Archives for June, 2011
When I was 6 years old, I slapped my dentist. Yes. Seriously. He'd found a cavity in one of my baby teeth. At age 6, I didn't fully understand the mechanics of getting a filling -- but I did know that cavities resulted in loud and scary drilling sounds. So, I was nervous. My mom sat nearby as the hygienist reclined the child-sized dental chair. I was whining and whimpering. Most of my friends were just starting to lose their baby teeth -- surely I'd be next, right? Why did the dentist need to fix a cavity in a tooth that was going to fall out anyway?
Let's face it: in the throes of panic, it's not always comfortable to mindfully meditate on the present moment. Focusing on your pounding heart or on your irregular breathing patterns can fan the the panic attack flames. Over time, you can work to desensitize yourself to the uncomfortable physiological sensations of panic. But, in the meantime, here are a few ways to distract yourself out of a panic attack.
Has anyone ever called you a jerk? Go ahead. Raise your hand. Being called a jerk is not always a bad thing. The word "jerk" doesn't always have to mean a "contemptibly obnoxious person", as Google's dictionary so concisely phrases it. Consider the below conversation: Roommate 1: Have you seen my Calculus book? I have a final exam tomorrow. I need to study. Roommate 2: Yep...I needed a few bucks, so I sold it back to the bookstore for beer money. Roommate 1: ...are you kidding me? What the hell, man? That's my book! Roommate 2: Yeah, I know...but I never saw you reading it, so I figured you didn't need it. Roommate 1: You're a jerk! Now I'm screwed for my exam.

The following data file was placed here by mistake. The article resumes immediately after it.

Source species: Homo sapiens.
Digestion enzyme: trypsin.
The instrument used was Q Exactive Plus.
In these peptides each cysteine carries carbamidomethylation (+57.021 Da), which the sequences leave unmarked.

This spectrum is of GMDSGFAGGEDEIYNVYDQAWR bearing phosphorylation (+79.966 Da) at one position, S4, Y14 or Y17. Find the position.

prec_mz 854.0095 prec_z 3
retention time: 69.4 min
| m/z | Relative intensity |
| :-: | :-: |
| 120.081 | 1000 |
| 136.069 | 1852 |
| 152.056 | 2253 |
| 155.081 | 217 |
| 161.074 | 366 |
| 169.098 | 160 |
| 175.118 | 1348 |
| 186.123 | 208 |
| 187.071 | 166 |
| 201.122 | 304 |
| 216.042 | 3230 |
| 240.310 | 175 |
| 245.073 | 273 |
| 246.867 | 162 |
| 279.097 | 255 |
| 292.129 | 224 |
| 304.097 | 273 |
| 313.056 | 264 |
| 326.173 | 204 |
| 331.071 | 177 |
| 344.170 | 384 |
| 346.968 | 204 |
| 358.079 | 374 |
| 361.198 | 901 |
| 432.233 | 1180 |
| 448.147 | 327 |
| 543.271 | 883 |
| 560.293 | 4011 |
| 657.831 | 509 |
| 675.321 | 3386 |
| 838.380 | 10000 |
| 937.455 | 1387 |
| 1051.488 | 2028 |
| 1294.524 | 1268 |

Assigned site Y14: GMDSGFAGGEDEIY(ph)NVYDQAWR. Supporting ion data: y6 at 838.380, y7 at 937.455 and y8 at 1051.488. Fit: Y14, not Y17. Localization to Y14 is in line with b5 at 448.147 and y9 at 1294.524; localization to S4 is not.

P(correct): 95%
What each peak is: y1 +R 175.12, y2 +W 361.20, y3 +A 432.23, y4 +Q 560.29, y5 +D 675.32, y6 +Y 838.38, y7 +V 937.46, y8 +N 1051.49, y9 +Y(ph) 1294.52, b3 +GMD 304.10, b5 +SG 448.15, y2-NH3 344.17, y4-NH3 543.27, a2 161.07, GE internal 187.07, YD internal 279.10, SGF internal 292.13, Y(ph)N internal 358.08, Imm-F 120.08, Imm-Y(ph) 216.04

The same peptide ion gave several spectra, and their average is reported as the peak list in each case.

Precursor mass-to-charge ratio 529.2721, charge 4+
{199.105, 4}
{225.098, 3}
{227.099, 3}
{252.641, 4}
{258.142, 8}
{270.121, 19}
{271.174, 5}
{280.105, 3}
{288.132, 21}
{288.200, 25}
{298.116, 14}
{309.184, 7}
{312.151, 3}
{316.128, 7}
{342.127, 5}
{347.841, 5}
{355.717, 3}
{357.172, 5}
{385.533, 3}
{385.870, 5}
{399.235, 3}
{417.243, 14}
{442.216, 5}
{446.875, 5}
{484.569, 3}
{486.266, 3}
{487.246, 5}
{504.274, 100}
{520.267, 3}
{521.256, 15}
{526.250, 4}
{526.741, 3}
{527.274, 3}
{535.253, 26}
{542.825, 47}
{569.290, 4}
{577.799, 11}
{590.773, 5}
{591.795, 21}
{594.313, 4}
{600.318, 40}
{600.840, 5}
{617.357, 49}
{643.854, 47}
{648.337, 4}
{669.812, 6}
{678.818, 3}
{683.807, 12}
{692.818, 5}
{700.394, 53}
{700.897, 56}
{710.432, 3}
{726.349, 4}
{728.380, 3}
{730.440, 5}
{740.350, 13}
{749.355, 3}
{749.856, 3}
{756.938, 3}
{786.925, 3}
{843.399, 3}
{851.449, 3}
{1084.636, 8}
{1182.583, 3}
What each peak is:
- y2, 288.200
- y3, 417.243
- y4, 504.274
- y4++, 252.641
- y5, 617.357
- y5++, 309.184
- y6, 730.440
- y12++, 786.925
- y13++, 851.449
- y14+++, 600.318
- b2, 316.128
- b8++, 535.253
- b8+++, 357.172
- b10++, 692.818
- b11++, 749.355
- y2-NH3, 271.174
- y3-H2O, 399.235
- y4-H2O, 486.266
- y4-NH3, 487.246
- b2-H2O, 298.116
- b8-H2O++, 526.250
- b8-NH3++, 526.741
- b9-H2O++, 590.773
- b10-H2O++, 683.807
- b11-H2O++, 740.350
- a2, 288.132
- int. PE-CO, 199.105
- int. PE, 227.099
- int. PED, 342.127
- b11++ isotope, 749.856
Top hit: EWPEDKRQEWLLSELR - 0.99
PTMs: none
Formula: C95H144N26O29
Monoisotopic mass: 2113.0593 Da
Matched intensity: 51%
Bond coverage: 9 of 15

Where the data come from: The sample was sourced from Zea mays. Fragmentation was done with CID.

Yup, it's true: Panic About Anxiety. That's the (somewhat self-referential) title of this new blog. Anxiety, on its own, is bad enough. Panic is even worse. But what happens when one amplifies the other? What happens when you become anxious about the fact that you have panic attacks? What happens when you begin to panic about the fact that you're anxious?
Lots of people experience panic attacks. For some people, it can get so bad that they also get agoraphobia -- the fear of leaving one's house. So I'm happy to introduce Panic About Anxiety with Summer Beretsky, a blog that will explore panic, agoraphobia...